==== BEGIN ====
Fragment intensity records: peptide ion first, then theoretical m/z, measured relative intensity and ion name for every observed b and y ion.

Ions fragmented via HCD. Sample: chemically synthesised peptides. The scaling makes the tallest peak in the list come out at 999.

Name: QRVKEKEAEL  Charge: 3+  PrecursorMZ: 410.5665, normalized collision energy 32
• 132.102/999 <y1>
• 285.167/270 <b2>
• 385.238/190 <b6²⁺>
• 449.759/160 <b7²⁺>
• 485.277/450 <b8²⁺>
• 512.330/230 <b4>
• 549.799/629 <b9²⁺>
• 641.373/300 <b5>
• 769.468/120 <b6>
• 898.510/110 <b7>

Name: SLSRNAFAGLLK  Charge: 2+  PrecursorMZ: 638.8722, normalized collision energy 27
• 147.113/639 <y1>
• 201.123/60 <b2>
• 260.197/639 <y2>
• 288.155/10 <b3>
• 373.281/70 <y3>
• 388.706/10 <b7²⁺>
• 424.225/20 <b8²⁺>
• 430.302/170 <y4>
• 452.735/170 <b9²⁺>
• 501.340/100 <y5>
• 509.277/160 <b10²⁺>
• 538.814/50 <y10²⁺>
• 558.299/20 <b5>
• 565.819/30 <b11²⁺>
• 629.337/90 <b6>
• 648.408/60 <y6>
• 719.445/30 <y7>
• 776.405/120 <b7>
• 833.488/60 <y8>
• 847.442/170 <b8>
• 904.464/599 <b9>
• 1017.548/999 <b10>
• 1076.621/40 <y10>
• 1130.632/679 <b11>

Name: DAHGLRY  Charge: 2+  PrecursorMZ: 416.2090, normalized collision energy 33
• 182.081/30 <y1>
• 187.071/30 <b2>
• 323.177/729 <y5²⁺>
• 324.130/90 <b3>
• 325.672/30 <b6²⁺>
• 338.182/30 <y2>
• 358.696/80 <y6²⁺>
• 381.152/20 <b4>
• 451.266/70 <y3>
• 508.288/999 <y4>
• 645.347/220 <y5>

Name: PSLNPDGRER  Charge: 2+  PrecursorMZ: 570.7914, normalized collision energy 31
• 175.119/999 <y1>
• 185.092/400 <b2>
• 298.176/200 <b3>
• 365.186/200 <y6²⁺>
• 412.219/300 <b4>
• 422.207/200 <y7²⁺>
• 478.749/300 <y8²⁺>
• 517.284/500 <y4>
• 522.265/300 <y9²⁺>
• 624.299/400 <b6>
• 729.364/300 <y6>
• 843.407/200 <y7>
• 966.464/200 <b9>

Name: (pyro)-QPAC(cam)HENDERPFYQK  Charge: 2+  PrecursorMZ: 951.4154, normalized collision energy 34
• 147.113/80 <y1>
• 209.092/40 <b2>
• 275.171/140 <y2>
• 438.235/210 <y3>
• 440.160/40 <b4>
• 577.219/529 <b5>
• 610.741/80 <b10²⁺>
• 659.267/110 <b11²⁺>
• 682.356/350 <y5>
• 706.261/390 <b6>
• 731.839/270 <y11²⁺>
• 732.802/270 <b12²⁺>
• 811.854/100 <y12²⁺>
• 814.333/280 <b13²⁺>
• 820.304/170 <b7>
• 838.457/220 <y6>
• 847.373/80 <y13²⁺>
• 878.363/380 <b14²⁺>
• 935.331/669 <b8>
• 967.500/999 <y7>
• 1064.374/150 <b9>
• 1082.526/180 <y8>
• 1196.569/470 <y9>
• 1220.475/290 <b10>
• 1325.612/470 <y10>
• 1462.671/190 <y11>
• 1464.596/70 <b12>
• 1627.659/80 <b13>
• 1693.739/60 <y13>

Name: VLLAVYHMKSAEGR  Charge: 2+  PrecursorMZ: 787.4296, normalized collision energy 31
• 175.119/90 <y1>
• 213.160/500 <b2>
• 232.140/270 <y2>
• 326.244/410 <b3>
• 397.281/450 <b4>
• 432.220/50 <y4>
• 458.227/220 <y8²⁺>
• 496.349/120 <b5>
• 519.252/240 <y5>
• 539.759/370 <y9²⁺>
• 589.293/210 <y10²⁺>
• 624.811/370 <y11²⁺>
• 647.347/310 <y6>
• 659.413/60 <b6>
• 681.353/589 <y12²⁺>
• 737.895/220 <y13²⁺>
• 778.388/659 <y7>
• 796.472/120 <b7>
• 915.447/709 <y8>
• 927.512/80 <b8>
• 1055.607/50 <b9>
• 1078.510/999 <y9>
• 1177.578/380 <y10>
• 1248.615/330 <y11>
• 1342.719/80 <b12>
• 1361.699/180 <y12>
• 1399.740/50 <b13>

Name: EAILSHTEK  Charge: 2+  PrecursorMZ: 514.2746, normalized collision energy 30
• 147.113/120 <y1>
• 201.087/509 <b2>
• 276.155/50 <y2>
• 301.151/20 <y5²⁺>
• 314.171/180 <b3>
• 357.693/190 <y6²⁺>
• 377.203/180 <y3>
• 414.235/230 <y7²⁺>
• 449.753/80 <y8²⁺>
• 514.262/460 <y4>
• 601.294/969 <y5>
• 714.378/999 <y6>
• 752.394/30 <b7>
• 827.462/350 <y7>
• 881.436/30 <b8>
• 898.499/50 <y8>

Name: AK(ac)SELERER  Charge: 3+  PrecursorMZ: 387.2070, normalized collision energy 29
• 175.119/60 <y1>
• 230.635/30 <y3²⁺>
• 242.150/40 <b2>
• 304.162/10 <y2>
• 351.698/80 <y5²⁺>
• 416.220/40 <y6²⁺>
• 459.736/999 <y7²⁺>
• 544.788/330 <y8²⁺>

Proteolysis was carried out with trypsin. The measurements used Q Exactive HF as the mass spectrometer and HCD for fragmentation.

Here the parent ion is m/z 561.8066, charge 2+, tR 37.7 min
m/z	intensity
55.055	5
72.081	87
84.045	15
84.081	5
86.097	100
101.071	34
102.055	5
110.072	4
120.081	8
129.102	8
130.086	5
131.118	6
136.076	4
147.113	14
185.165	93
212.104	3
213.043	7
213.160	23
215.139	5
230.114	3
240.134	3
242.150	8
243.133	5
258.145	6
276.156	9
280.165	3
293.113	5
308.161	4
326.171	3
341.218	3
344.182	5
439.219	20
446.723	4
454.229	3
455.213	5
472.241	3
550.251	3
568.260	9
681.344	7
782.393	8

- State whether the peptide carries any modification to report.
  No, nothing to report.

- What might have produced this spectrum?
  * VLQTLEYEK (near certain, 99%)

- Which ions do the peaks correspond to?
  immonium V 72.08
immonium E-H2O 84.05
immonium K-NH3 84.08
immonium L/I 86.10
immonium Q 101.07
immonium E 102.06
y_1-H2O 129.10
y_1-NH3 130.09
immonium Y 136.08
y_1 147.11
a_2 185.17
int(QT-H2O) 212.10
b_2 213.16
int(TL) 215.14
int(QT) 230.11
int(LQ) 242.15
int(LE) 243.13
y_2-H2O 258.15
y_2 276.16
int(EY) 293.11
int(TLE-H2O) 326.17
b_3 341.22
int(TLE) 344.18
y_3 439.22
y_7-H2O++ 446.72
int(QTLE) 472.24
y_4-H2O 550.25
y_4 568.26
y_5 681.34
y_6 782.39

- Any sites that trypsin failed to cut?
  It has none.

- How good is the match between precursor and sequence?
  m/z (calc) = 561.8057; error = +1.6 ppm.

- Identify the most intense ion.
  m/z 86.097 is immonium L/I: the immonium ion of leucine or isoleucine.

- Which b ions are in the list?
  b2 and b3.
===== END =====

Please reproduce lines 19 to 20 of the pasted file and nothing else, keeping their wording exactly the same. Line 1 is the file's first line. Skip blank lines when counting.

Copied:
• 373.281/70 <y3>
• 388.706/10 <b7²⁺>